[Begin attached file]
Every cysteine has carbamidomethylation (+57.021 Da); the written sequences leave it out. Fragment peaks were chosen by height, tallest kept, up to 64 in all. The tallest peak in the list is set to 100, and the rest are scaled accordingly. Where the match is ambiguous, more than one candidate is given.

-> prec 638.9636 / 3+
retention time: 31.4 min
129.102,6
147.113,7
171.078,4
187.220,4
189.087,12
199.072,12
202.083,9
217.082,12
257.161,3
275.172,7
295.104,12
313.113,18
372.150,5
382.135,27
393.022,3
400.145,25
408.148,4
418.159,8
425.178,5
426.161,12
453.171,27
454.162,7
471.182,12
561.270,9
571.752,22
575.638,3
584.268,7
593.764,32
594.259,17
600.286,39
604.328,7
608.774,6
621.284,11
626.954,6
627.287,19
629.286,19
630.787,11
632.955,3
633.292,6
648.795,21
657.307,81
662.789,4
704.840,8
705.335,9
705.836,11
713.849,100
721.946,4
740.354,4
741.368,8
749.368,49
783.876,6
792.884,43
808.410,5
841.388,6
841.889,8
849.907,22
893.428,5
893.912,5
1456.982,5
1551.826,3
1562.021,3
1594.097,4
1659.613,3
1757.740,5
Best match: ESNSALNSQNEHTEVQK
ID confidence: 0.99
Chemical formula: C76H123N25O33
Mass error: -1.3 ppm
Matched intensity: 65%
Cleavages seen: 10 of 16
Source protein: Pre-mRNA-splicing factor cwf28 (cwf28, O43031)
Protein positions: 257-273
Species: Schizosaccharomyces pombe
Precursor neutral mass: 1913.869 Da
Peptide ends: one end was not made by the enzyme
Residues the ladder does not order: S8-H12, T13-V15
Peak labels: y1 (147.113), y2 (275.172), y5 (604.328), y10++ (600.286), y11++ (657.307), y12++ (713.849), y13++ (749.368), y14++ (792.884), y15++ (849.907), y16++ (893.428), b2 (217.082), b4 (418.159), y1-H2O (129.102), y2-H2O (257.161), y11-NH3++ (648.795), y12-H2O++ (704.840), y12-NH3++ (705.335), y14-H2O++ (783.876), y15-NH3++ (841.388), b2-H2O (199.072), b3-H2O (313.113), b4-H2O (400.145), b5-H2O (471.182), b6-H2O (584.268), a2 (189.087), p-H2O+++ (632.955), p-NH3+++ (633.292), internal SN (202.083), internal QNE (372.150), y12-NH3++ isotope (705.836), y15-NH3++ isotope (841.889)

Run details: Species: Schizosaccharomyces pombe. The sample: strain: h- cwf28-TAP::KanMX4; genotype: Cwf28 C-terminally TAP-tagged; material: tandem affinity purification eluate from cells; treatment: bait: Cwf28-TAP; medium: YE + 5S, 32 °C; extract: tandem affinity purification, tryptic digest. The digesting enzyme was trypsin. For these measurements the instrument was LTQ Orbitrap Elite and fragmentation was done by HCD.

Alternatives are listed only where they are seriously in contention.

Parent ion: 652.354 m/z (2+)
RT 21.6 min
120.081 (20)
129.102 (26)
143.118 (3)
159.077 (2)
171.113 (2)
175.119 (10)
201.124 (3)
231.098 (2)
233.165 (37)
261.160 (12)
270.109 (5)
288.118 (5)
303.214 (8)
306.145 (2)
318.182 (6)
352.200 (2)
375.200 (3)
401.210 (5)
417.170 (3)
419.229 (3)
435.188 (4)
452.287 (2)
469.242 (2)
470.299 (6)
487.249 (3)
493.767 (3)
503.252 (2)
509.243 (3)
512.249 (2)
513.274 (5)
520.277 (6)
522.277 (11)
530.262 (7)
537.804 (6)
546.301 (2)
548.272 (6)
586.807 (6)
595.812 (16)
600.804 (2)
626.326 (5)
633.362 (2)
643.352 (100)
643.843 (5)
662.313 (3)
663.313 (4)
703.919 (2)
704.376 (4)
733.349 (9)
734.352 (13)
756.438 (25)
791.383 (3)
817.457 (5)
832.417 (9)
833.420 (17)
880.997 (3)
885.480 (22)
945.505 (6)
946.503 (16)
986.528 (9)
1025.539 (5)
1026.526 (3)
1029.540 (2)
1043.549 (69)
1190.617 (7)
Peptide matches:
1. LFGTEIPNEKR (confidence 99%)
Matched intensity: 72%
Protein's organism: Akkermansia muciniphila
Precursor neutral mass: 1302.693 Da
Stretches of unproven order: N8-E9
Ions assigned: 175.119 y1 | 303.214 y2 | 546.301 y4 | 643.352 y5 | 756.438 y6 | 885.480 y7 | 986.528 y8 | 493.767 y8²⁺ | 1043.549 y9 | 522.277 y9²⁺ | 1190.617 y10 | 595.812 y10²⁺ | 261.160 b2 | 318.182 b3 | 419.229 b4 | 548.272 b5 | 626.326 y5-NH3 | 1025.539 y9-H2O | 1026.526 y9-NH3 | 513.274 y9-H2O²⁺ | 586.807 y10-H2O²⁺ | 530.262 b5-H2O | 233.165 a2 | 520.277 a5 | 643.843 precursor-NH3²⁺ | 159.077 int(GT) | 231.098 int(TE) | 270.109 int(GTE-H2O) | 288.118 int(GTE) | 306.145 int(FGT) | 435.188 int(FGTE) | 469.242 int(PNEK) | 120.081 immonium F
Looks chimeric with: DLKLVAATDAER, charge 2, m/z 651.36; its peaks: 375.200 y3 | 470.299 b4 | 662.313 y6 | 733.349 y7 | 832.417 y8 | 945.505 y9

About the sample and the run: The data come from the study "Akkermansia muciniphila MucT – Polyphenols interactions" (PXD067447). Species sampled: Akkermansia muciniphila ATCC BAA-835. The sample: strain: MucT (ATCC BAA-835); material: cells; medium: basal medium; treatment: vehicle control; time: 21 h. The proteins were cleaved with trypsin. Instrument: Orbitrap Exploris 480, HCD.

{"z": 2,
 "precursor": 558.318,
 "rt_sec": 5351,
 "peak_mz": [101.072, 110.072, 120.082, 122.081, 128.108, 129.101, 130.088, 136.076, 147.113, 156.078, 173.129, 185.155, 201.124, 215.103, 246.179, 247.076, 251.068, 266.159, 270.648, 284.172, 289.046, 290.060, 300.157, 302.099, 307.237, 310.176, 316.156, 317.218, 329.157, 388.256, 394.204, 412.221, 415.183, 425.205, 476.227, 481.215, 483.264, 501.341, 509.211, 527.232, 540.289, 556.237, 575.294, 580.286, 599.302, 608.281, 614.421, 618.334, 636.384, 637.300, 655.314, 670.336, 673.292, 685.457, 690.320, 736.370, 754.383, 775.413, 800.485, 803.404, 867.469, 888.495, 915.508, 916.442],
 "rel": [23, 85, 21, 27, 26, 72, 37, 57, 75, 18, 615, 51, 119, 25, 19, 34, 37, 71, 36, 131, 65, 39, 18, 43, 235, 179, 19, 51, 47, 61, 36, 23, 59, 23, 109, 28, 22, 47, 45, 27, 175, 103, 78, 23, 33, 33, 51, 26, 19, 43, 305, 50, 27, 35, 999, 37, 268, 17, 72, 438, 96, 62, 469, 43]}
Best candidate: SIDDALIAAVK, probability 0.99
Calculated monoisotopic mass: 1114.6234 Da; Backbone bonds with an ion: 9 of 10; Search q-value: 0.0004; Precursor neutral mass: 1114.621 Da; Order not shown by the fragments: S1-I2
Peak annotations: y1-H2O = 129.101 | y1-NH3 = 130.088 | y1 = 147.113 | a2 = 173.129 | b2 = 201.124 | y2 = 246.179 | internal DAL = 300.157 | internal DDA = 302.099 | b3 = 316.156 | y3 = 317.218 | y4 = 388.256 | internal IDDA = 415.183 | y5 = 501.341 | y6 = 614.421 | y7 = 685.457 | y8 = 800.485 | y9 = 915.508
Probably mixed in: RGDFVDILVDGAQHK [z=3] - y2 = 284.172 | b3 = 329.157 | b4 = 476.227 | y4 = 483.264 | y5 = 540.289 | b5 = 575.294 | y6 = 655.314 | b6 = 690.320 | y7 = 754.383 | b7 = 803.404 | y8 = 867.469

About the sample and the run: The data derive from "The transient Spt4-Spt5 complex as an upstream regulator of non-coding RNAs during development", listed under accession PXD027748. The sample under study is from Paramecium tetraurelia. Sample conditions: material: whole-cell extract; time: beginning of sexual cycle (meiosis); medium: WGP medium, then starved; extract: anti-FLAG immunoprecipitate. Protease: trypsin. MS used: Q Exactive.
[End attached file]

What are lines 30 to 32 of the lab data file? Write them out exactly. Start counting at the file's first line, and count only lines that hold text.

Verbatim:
584.268,7
593.764,32
594.259,17